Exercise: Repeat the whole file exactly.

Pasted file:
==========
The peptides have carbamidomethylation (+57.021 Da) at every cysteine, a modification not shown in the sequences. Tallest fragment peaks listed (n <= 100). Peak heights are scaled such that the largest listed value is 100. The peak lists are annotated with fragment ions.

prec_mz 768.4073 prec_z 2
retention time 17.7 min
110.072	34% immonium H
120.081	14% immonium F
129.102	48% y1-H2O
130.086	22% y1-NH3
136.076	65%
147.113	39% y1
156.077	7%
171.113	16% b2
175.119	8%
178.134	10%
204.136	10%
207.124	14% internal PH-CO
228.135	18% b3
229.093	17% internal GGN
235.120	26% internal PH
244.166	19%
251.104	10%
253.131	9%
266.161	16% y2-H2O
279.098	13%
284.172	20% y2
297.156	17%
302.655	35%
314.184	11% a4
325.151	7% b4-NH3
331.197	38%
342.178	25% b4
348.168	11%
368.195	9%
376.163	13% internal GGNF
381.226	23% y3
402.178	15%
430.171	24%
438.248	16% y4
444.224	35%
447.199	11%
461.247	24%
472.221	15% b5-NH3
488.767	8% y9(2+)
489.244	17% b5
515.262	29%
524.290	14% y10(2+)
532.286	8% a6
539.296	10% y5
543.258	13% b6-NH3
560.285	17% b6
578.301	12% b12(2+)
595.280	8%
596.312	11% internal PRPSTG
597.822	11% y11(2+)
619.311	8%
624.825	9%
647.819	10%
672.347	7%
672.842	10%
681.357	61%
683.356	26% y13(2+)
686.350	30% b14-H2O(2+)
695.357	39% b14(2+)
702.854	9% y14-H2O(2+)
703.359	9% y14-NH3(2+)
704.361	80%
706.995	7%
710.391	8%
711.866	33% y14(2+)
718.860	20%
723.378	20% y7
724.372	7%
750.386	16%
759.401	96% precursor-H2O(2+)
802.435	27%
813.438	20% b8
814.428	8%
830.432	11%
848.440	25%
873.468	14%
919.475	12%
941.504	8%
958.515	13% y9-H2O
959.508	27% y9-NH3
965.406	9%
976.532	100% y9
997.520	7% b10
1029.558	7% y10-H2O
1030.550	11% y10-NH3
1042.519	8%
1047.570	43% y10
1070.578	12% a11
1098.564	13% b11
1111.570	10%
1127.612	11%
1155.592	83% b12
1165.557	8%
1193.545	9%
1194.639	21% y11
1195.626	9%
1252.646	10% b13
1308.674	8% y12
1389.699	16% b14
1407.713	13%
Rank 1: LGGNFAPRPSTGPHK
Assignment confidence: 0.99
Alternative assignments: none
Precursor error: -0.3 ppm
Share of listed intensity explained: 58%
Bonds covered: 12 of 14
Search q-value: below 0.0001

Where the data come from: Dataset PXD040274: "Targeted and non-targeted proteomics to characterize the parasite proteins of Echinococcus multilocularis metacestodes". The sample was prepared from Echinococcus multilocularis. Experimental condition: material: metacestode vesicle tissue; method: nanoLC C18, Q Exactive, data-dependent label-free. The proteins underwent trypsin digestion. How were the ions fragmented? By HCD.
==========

The peptides have carbamidomethylation (+57.021 Da) at every cysteine, a modification not shown in the sequences. Tallest fragment peaks listed (n <= 100). Peak heights are scaled such that the largest listed value is 100. The peak lists are annotated with fragment ions.

prec_mz 768.4073 prec_z 2
retention time 17.7 min
110.072	34% immonium H
120.081	14% immonium F
129.102	48% y1-H2O
130.086	22% y1-NH3
136.076	65%
147.113	39% y1
156.077	7%
171.113	16% b2
175.119	8%
178.134	10%
204.136	10%
207.124	14% internal PH-CO
228.135	18% b3
229.093	17% internal GGN
235.120	26% internal PH
244.166	19%
251.104	10%
253.131	9%
266.161	16% y2-H2O
279.098	13%
284.172	20% y2
297.156	17%
302.655	35%
314.184	11% a4
325.151	7% b4-NH3
331.197	38%
342.178	25% b4
348.168	11%
368.195	9%
376.163	13% internal GGNF
381.226	23% y3
402.178	15%
430.171	24%
438.248	16% y4
444.224	35%
447.199	11%
461.247	24%
472.221	15% b5-NH3
488.767	8% y9(2+)
489.244	17% b5
515.262	29%
524.290	14% y10(2+)
532.286	8% a6
539.296	10% y5
543.258	13% b6-NH3
560.285	17% b6
578.301	12% b12(2+)
595.280	8%
596.312	11% internal PRPSTG
597.822	11% y11(2+)
619.311	8%
624.825	9%
647.819	10%
672.347	7%
672.842	10%
681.357	61%
683.356	26% y13(2+)
686.350	30% b14-H2O(2+)
695.357	39% b14(2+)
702.854	9% y14-H2O(2+)
703.359	9% y14-NH3(2+)
704.361	80%
706.995	7%
710.391	8%
711.866	33% y14(2+)
718.860	20%
723.378	20% y7
724.372	7%
750.386	16%
759.401	96% precursor-H2O(2+)
802.435	27%
813.438	20% b8
814.428	8%
830.432	11%
848.440	25%
873.468	14%
919.475	12%
941.504	8%
958.515	13% y9-H2O
959.508	27% y9-NH3
965.406	9%
976.532	100% y9
997.520	7% b10
1029.558	7% y10-H2O
1030.550	11% y10-NH3
1042.519	8%
1047.570	43% y10
1070.578	12% a11
1098.564	13% b11
1111.570	10%
1127.612	11%
1155.592	83% b12
1165.557	8%
1193.545	9%
1194.639	21% y11
1195.626	9%
1252.646	10% b13
1308.674	8% y12
1389.699	16% b14
1407.713	13%
Rank 1: LGGNFAPRPSTGPHK
Assignment confidence: 0.99
Alternative assignments: none
Precursor error: -0.3 ppm
Share of listed intensity explained: 58%
Bonds covered: 12 of 14
Search q-value: below 0.0001

Where the data come from: Dataset PXD040274: "Targeted and non-targeted proteomics to characterize the parasite proteins of Echinococcus multilocularis metacestodes". The sample was prepared from Echinococcus multilocularis. Experimental condition: material: metacestode vesicle tissue; method: nanoLC C18, Q Exactive, data-dependent label-free. The proteins underwent trypsin digestion. How were the ions fragmented? By HCD.